The aim of study was to summarize recent developments in laboratory work-up of lymphomas and discuss their clinical relevance. Diagnosis of lymphoma requires tissue biopsy with adequate work-up by pathologists. Recent developments in laboratory testing have raised the bar for establishing the diagnosis: more and more testing seems to be required, while the lines between research and clinical practice are being blurred. Academic medical practice is designed to push boundaries and test new hypotheses, which eventually result in improved patient care. Ability to (relatively) cheaply screen for multiple genomic abnormalities using new technologies is luring. Often, however, no change in patient management is pursued based on these results. It is therefore useful to review which testing is truly necessary from the patient's point of view. CONCLUSIONS: The laboratory work-up of lymphomas in a regular clinical practice requires relatively few tests. Many new tests have prognostic value, but do not necessarily contribute to the patient management.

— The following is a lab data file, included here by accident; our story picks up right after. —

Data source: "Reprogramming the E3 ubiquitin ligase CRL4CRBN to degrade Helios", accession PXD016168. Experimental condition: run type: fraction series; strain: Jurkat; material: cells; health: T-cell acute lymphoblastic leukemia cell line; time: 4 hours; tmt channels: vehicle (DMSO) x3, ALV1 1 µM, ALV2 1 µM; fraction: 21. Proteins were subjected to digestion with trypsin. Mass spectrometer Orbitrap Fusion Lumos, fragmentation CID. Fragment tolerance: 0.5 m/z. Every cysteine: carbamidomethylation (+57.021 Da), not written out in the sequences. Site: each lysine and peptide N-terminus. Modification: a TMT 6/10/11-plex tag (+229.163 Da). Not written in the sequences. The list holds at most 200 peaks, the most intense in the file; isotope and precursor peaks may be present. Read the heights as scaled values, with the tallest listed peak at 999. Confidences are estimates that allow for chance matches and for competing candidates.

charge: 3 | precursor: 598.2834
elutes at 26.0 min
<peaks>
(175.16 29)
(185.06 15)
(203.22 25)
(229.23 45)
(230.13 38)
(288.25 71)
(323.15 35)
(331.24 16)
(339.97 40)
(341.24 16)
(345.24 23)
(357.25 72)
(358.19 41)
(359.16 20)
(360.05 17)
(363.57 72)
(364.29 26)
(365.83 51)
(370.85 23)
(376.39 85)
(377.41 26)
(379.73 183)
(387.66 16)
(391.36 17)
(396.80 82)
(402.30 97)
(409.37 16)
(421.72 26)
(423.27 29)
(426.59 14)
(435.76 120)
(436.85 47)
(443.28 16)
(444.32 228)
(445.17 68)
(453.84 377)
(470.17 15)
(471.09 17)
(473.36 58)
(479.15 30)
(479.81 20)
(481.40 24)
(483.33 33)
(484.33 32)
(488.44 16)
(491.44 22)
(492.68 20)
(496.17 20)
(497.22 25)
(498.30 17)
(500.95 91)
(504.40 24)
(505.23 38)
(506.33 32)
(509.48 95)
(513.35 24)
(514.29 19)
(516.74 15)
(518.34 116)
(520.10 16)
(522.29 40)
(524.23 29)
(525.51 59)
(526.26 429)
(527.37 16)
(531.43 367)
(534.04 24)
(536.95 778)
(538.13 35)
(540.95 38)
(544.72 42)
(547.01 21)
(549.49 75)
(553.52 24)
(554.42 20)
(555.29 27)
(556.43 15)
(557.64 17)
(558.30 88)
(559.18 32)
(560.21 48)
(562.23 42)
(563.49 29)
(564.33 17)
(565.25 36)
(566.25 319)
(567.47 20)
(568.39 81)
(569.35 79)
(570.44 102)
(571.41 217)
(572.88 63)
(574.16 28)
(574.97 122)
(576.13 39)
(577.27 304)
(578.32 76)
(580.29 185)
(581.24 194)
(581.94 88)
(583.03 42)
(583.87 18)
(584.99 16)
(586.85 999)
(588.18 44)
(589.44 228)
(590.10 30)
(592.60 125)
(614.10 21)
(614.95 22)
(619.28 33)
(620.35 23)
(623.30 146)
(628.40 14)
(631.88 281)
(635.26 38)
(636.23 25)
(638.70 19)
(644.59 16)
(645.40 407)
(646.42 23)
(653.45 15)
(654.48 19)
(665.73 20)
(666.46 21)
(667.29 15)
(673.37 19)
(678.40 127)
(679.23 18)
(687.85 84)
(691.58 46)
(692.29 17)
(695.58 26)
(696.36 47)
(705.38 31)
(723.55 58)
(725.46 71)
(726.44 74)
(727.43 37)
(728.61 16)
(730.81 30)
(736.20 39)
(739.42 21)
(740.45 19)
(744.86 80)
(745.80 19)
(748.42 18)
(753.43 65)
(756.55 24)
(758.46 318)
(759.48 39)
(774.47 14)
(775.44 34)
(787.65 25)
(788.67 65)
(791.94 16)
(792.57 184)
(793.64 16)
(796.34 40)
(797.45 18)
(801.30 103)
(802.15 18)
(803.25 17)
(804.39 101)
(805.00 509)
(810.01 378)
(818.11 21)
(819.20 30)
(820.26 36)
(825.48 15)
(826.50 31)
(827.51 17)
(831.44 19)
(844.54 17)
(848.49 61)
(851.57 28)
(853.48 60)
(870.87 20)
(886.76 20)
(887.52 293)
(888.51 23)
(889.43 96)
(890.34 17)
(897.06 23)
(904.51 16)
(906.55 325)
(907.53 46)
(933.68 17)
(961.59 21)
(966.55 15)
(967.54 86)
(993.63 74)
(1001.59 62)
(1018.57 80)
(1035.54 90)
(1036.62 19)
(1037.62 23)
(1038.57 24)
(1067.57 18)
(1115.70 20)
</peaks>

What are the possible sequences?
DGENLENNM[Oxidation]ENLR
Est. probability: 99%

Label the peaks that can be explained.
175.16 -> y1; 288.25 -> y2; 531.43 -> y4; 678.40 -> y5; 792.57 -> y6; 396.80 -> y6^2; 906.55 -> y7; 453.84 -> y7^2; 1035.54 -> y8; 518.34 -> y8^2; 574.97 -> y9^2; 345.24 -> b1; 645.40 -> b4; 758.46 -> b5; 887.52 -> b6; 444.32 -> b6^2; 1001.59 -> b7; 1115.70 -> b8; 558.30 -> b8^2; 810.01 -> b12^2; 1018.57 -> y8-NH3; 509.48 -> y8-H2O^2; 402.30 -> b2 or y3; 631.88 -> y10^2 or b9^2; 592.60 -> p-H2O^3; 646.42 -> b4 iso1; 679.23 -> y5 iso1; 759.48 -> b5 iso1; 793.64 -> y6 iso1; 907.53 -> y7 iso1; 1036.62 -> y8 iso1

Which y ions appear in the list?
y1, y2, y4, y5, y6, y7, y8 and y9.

ASJC Scopus subject areas